I watched my son like a hawk the night I took him to the emergency room to get his head injury examined.
Earlier that day, one of the two first grade boys in my son's class who had been bullying my son hit my child on the head with a chair. My husband and I decided that we didn't care to know whether or not his bully hit him on purpose. All we knew was that our son was hurting, and it was time for us to put an end to our son being tormented by these two children.
"Mommmeeee," he said as he stirred awake from his nap while lying on the examination table. It was after midnight, and I was thankful that he felt good enough to call my name. "Will you lay with me?" The exam table was extremely narrow, but I shimmied my way onto it, and laid with my son while we waited for the results of his CAT Scan. He was still complaining of head and eye pain, and it sounded pretty serious.
We finally got our results about 20 minutes later, and thank God his head injury was fine. But we still weren't in the clear. "Keep him home for a day and watch him. Be sure to bring him back the moment he says that his head or eye pain in getting worse," his nurse said to me as she gave my son a hug and a small gift. My son was so happy to get his gift of two small, bouncing balls that he forgot all about his injury. I thanked God for that, too.
A few days later, after I marched to the school and the police station to demand answers and a resolution to my son's violent incidents, I still found myself mad as hell, and my anger would not subside. It only got worse after I read the afternoon headlines: "Teen girl beaten to death in high school bathroom identified."
Before I knew it, I was reading the news report while shaking. I was lucky that my child was alive, but someone else's mother was in mourning, and I was pissed.
According to CNN, Amy Inita Joyner-Francis was a 16-year-old Wilmington, Delaware honor roll student who was attacked in a school bathroom while trying to avoid a fight.
The fight broke out around 8:15 a.m. Thursday as classes started, in a bathroom on the main floor of the school, Principal Stanley Spoor said at a news conference."There was an altercation that initially started between two people, and my understanding is that additional individuals joined in against the one person," said Gary Fullman, chief of staff to the Wilmington mayor.
People who knew her said that Amy was a sweet young lady who always tried to take the high road, especially when it came to settling disputes for other students. Unfortunately, this was one dispute that Amy could not settle.
The reason for the fight is still unclear, and to be honest, that detail is irrelevant. Someone took Amy away from her family, and they had no right to do that. I approached my husband with the news report later that day, showing him how cruel those children were for killing Amy. I wanted to know what we were supposed to do to keep our own child safe? My heart was hurting for Amy's mother, and I knew that her story could have easily turned into my own if my son's bully had hit him any harder.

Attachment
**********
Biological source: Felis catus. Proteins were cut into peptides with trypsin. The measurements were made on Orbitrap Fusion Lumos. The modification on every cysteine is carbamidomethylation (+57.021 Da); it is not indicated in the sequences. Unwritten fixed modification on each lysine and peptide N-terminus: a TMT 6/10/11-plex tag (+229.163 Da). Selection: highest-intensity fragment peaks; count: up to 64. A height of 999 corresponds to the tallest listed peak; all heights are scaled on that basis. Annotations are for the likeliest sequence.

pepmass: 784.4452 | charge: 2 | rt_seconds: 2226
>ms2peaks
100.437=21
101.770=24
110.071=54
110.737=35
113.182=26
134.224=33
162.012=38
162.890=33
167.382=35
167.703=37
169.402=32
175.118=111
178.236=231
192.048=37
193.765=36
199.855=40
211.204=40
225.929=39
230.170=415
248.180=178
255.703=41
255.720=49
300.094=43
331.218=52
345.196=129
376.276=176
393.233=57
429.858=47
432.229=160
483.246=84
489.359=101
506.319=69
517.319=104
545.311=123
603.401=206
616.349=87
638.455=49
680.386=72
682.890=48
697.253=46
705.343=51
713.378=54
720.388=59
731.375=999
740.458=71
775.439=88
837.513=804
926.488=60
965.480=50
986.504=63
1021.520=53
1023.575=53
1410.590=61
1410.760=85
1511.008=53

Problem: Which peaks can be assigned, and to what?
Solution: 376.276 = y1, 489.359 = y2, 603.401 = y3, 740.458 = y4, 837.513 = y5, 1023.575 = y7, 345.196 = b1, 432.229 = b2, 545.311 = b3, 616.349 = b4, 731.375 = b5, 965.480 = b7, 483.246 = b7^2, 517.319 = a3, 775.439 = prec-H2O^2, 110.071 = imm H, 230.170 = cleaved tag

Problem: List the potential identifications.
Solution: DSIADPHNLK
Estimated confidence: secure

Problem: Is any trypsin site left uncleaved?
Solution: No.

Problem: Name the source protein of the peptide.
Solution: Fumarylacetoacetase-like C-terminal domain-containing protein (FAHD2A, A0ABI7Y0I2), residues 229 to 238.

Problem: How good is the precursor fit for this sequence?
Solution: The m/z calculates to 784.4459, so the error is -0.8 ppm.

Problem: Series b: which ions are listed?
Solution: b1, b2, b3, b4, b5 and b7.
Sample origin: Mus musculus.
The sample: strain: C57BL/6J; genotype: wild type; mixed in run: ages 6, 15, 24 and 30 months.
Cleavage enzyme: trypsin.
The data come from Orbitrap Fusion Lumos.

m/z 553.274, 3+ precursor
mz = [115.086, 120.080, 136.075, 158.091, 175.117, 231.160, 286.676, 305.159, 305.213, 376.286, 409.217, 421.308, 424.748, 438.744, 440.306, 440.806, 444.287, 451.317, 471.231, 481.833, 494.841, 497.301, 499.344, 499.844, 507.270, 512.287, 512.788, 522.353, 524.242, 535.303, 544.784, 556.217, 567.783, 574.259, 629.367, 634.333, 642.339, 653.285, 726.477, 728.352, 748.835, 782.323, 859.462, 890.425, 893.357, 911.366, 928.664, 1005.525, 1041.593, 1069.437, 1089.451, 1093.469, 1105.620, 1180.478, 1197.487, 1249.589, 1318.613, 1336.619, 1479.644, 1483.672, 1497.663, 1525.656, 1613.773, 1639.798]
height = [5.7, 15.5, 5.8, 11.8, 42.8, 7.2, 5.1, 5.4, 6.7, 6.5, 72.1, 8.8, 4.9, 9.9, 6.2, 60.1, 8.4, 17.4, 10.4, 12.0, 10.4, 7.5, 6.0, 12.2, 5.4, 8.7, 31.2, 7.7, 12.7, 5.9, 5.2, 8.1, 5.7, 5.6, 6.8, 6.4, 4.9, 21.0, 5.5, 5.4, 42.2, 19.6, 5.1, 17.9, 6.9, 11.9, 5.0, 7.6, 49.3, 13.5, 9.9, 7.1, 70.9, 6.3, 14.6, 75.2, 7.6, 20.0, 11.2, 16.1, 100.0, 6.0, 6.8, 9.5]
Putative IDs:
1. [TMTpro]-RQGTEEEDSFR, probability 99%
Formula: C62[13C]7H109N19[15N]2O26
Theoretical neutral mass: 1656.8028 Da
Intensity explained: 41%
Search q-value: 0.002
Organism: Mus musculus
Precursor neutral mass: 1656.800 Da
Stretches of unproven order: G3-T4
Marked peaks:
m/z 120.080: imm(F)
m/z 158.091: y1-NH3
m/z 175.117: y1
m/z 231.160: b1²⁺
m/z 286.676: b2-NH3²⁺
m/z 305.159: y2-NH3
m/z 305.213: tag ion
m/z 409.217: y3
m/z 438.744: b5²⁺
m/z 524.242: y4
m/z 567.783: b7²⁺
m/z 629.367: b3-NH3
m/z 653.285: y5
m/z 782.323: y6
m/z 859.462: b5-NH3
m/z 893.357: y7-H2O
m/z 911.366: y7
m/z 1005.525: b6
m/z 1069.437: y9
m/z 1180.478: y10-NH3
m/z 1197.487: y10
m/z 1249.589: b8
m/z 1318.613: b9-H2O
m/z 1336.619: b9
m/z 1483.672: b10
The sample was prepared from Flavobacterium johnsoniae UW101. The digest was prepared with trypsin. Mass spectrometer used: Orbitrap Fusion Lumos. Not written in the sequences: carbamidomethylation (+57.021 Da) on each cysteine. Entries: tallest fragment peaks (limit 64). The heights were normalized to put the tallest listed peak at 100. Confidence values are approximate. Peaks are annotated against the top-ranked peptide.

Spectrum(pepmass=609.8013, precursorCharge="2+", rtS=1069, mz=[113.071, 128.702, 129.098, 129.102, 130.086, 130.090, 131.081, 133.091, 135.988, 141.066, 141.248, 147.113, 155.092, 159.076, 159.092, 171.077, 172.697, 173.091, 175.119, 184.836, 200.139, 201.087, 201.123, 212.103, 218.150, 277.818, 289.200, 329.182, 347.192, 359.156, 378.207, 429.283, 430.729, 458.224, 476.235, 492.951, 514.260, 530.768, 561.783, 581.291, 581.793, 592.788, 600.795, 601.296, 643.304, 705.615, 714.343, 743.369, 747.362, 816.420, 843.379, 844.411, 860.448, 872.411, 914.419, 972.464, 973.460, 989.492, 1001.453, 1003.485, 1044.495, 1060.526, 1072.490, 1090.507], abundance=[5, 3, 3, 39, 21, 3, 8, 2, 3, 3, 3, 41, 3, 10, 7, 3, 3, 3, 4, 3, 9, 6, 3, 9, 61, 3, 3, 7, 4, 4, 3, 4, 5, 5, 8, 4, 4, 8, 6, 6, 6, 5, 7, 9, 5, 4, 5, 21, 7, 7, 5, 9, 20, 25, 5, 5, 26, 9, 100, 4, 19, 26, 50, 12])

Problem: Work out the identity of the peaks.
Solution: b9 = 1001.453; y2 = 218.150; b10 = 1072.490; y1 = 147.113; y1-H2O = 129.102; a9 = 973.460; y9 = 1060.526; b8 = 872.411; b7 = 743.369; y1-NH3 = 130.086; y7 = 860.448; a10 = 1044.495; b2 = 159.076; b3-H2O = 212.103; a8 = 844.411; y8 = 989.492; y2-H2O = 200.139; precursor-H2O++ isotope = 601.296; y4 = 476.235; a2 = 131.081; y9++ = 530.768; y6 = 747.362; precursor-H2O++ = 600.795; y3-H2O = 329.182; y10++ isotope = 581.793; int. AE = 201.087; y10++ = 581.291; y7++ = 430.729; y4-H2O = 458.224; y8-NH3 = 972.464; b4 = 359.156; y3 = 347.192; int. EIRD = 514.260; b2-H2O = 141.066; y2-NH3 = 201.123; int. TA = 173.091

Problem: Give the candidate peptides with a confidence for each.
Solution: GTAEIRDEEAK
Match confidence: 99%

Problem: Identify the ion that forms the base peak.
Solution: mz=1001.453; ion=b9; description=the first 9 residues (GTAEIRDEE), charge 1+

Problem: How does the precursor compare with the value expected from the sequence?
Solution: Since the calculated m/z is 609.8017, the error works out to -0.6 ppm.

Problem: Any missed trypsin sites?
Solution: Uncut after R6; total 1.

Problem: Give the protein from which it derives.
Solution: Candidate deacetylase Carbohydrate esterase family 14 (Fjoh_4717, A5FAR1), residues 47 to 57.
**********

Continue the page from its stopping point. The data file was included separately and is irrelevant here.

I wanted and needed answers, so my husband gave me one. "It's up to all parents and kids to know that they are pawns in the school-to-prison pipeline game," my husband said to me. "Even if our son's bully hit him by accident, they have to understand that it's sometimes the minor incidents that results in them being handed off to a judge who could care less about their future, only to put them in a prison system that will keep them enslaved to it for the rest of their lives."
I didn't want to accept his answer at first, because what good did that serve Amy, who died trying to avoid a fight? That answer won't help kids who are too young to understand these things, especially the first grader who hit my son on the head with a chair.
But he's right. If our son's bullies, or their parents, didn't grow to fear prison, then their behavior would never change. Everyone should be afraid of that system, but sadly some people aren't. My son's bully doesn't even seem phased that he's staring expulsion in the face, which means that his world is falling apart without him being properly guided on how to change it. According to the ACLU,
In some jurisdictions, students who have been suspended or expelled have no right to an education at all. In others, they are sent to disciplinary alternative schools.
Growing in number across the country, these shadow systems—sometimes run by private, for-profit companies—are immune from educational accountability standards (such as minimum classroom hours and curriculum requirements) and may fail to provide meaningful educational services to the students who need them the most. As a result, struggling students return to their regular schools unprepared, are permanently locked into inferior educational settings, or are funneled through alternative schools into the juvenile justice system.